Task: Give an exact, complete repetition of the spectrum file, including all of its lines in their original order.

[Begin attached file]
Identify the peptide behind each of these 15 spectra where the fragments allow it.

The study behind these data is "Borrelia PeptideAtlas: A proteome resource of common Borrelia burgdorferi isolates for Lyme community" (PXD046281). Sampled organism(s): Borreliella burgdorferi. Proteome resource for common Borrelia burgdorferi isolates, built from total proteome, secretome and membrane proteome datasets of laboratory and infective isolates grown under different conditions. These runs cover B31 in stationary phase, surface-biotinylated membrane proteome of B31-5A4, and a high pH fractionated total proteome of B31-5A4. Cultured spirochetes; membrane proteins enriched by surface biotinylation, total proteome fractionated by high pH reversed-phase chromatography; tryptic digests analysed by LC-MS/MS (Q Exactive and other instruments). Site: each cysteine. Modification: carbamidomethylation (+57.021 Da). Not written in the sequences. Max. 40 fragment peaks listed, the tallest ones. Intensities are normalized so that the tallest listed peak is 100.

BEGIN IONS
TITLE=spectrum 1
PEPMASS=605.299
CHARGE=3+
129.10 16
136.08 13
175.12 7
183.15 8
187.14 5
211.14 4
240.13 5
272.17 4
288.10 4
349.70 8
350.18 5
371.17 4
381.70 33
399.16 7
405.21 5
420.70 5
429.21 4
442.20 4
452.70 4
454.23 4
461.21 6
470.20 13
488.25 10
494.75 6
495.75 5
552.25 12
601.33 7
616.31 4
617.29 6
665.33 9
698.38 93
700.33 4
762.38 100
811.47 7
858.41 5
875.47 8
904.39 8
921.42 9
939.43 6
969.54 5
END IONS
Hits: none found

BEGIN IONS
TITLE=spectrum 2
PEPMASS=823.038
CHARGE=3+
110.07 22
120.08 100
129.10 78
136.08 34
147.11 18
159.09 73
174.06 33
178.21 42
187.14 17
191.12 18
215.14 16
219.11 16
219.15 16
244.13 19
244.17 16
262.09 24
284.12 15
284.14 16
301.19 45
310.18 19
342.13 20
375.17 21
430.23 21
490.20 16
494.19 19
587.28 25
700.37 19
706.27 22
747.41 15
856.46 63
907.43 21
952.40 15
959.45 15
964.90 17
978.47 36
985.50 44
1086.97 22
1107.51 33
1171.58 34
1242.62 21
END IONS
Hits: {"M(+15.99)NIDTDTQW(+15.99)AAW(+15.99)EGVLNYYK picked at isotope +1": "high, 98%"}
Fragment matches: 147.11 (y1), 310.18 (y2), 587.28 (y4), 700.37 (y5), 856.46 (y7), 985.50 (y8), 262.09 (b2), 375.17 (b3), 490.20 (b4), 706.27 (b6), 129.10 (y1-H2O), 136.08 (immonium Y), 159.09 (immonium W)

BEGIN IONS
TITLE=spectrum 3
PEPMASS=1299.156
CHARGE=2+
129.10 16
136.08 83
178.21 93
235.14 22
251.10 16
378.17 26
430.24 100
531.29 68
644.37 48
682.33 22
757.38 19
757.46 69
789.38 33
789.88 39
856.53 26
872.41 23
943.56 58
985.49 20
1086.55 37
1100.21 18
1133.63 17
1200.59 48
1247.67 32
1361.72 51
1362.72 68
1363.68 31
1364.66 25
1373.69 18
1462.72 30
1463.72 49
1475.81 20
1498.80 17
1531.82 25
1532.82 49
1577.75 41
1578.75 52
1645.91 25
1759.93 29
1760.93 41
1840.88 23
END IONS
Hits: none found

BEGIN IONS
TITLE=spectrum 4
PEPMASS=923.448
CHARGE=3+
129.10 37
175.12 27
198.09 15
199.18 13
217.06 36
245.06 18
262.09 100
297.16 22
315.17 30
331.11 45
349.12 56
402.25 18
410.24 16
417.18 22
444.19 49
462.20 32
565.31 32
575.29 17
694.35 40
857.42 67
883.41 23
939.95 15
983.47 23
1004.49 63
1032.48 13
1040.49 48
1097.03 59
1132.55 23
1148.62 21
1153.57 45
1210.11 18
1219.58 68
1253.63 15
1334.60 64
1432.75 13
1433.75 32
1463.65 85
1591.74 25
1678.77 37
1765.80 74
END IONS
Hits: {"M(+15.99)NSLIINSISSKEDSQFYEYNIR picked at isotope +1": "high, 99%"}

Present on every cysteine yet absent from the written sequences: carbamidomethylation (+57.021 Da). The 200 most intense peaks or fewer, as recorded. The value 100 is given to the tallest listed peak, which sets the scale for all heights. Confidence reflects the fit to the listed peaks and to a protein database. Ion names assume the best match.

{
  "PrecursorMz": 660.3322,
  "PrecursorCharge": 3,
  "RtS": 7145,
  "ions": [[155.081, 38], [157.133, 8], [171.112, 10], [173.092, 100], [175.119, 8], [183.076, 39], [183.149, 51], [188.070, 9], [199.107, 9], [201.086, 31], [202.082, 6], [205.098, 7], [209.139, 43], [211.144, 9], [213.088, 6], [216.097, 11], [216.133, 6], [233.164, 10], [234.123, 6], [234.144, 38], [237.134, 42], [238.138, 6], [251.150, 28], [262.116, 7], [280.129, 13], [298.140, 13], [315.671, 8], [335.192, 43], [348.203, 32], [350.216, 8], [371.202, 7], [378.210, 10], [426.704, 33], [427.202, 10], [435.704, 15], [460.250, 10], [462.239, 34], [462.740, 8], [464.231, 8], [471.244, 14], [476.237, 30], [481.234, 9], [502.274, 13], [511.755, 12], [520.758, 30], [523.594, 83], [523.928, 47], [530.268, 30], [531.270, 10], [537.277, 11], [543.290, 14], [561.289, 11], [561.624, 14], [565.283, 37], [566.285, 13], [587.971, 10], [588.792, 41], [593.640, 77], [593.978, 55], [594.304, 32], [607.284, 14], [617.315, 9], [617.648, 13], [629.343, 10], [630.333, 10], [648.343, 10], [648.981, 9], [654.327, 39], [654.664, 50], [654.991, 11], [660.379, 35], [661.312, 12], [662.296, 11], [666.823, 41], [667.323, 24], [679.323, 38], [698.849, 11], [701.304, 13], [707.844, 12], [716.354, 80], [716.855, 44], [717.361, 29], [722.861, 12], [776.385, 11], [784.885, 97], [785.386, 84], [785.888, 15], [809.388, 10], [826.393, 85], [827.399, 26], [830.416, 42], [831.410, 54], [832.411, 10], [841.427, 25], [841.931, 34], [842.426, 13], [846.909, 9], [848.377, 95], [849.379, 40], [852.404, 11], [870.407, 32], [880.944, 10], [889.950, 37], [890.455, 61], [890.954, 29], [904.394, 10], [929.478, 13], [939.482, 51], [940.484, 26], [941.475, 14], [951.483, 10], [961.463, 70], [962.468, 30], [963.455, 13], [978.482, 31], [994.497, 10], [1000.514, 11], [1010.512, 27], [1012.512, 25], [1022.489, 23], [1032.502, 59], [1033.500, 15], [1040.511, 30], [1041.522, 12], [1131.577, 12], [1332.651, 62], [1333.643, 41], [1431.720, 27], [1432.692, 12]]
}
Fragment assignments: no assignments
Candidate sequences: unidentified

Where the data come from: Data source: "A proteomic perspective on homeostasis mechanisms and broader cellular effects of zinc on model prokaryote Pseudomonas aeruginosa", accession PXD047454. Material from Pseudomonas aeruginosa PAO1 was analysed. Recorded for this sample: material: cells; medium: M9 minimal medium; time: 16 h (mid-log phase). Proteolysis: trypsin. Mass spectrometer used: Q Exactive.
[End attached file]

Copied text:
Identify the peptide behind each of these 15 spectra where the fragments allow it.

The study behind these data is "Borrelia PeptideAtlas: A proteome resource of common Borrelia burgdorferi isolates for Lyme community" (PXD046281). Sampled organism(s): Borreliella burgdorferi. Proteome resource for common Borrelia burgdorferi isolates, built from total proteome, secretome and membrane proteome datasets of laboratory and infective isolates grown under different conditions. These runs cover B31 in stationary phase, surface-biotinylated membrane proteome of B31-5A4, and a high pH fractionated total proteome of B31-5A4. Cultured spirochetes; membrane proteins enriched by surface biotinylation, total proteome fractionated by high pH reversed-phase chromatography; tryptic digests analysed by LC-MS/MS (Q Exactive and other instruments). Site: each cysteine. Modification: carbamidomethylation (+57.021 Da). Not written in the sequences. Max. 40 fragment peaks listed, the tallest ones. Intensities are normalized so that the tallest listed peak is 100.

BEGIN IONS
TITLE=spectrum 1
PEPMASS=605.299
CHARGE=3+
129.10 16
136.08 13
175.12 7
183.15 8
187.14 5
211.14 4
240.13 5
272.17 4
288.10 4
349.70 8
350.18 5
371.17 4
381.70 33
399.16 7
405.21 5
420.70 5
429.21 4
442.20 4
452.70 4
454.23 4
461.21 6
470.20 13
488.25 10
494.75 6
495.75 5
552.25 12
601.33 7
616.31 4
617.29 6
665.33 9
698.38 93
700.33 4
762.38 100
811.47 7
858.41 5
875.47 8
904.39 8
921.42 9
939.43 6
969.54 5
END IONS
Hits: none found

BEGIN IONS
TITLE=spectrum 2
PEPMASS=823.038
CHARGE=3+
110.07 22
120.08 100
129.10 78
136.08 34
147.11 18
159.09 73
174.06 33
178.21 42
187.14 17
191.12 18
215.14 16
219.11 16
219.15 16
244.13 19
244.17 16
262.09 24
284.12 15
284.14 16
301.19 45
310.18 19
342.13 20
375.17 21
430.23 21
490.20 16
494.19 19
587.28 25
700.37 19
706.27 22
747.41 15
856.46 63
907.43 21
952.40 15
959.45 15
964.90 17
978.47 36
985.50 44
1086.97 22
1107.51 33
1171.58 34
1242.62 21
END IONS
Hits: {"M(+15.99)NIDTDTQW(+15.99)AAW(+15.99)EGVLNYYK picked at isotope +1": "high, 98%"}
Fragment matches: 147.11 (y1), 310.18 (y2), 587.28 (y4), 700.37 (y5), 856.46 (y7), 985.50 (y8), 262.09 (b2), 375.17 (b3), 490.20 (b4), 706.27 (b6), 129.10 (y1-H2O), 136.08 (immonium Y), 159.09 (immonium W)

BEGIN IONS
TITLE=spectrum 3
PEPMASS=1299.156
CHARGE=2+
129.10 16
136.08 83
178.21 93
235.14 22
251.10 16
378.17 26
430.24 100
531.29 68
644.37 48
682.33 22
757.38 19
757.46 69
789.38 33
789.88 39
856.53 26
872.41 23
943.56 58
985.49 20
1086.55 37
1100.21 18
1133.63 17
1200.59 48
1247.67 32
1361.72 51
1362.72 68
1363.68 31
1364.66 25
1373.69 18
1462.72 30
1463.72 49
1475.81 20
1498.80 17
1531.82 25
1532.82 49
1577.75 41
1578.75 52
1645.91 25
1759.93 29
1760.93 41
1840.88 23
END IONS
Hits: none found

BEGIN IONS
TITLE=spectrum 4
PEPMASS=923.448
CHARGE=3+
129.10 37
175.12 27
198.09 15
199.18 13
217.06 36
245.06 18
262.09 100
297.16 22
315.17 30
331.11 45
349.12 56
402.25 18
410.24 16
417.18 22
444.19 49
462.20 32
565.31 32
575.29 17
694.35 40
857.42 67
883.41 23
939.95 15
983.47 23
1004.49 63
1032.48 13
1040.49 48
1097.03 59
1132.55 23
1148.62 21
1153.57 45
1210.11 18
1219.58 68
1253.63 15
1334.60 64
1432.75 13
1433.75 32
1463.65 85
1591.74 25
1678.77 37
1765.80 74
END IONS
Hits: {"M(+15.99)NSLIINSISSKEDSQFYEYNIR picked at isotope +1": "high, 99%"}

Present on every cysteine yet absent from the written sequences: carbamidomethylation (+57.021 Da). The 200 most intense peaks or fewer, as recorded. The value 100 is given to the tallest listed peak, which sets the scale for all heights. Confidence reflects the fit to the listed peaks and to a protein database. Ion names assume the best match.

{
  "PrecursorMz": 660.3322,
  "PrecursorCharge": 3,
  "RtS": 7145,
  "ions": [[155.081, 38], [157.133, 8], [171.112, 10], [173.092, 100], [175.119, 8], [183.076, 39], [183.149, 51], [188.070, 9], [199.107, 9], [201.086, 31], [202.082, 6], [205.098, 7], [209.139, 43], [211.144, 9], [213.088, 6], [216.097, 11], [216.133, 6], [233.164, 10], [234.123, 6], [234.144, 38], [237.134, 42], [238.138, 6], [251.150, 28], [262.116, 7], [280.129, 13], [298.140, 13], [315.671, 8], [335.192, 43], [348.203, 32], [350.216, 8], [371.202, 7], [378.210, 10], [426.704, 33], [427.202, 10], [435.704, 15], [460.250, 10], [462.239, 34], [462.740, 8], [464.231, 8], [471.244, 14], [476.237, 30], [481.234, 9], [502.274, 13], [511.755, 12], [520.758, 30], [523.594, 83], [523.928, 47], [530.268, 30], [531.270, 10], [537.277, 11], [543.290, 14], [561.289, 11], [561.624, 14], [565.283, 37], [566.285, 13], [587.971, 10], [588.792, 41], [593.640, 77], [593.978, 55], [594.304, 32], [607.284, 14], [617.315, 9], [617.648, 13], [629.343, 10], [630.333, 10], [648.343, 10], [648.981, 9], [654.327, 39], [654.664, 50], [654.991, 11], [660.379, 35], [661.312, 12], [662.296, 11], [666.823, 41], [667.323, 24], [679.323, 38], [698.849, 11], [701.304, 13], [707.844, 12], [716.354, 80], [716.855, 44], [717.361, 29], [722.861, 12], [776.385, 11], [784.885, 97], [785.386, 84], [785.888, 15], [809.388, 10], [826.393, 85], [827.399, 26], [830.416, 42], [831.410, 54], [832.411, 10], [841.427, 25], [841.931, 34], [842.426, 13], [846.909, 9], [848.377, 95], [849.379, 40], [852.404, 11], [870.407, 32], [880.944, 10], [889.950, 37], [890.455, 61], [890.954, 29], [904.394, 10], [929.478, 13], [939.482, 51], [940.484, 26], [941.475, 14], [951.483, 10], [961.463, 70], [962.468, 30], [963.455, 13], [978.482, 31], [994.497, 10], [1000.514, 11], [1010.512, 27], [1012.512, 25], [1022.489, 23], [1032.502, 59], [1033.500, 15], [1040.511, 30], [1041.522, 12], [1131.577, 12], [1332.651, 62], [1333.643, 41], [1431.720, 27], [1432.692, 12]]
}
Fragment assignments: no assignments
Candidate sequences: unidentified

Where the data come from: Data source: "A proteomic perspective on homeostasis mechanisms and broader cellular effects of zinc on model prokaryote Pseudomonas aeruginosa", accession PXD047454. Material from Pseudomonas aeruginosa PAO1 was analysed. Recorded for this sample: material: cells; medium: M9 minimal medium; time: 16 h (mid-log phase). Proteolysis: trypsin. Mass spectrometer used: Q Exactive.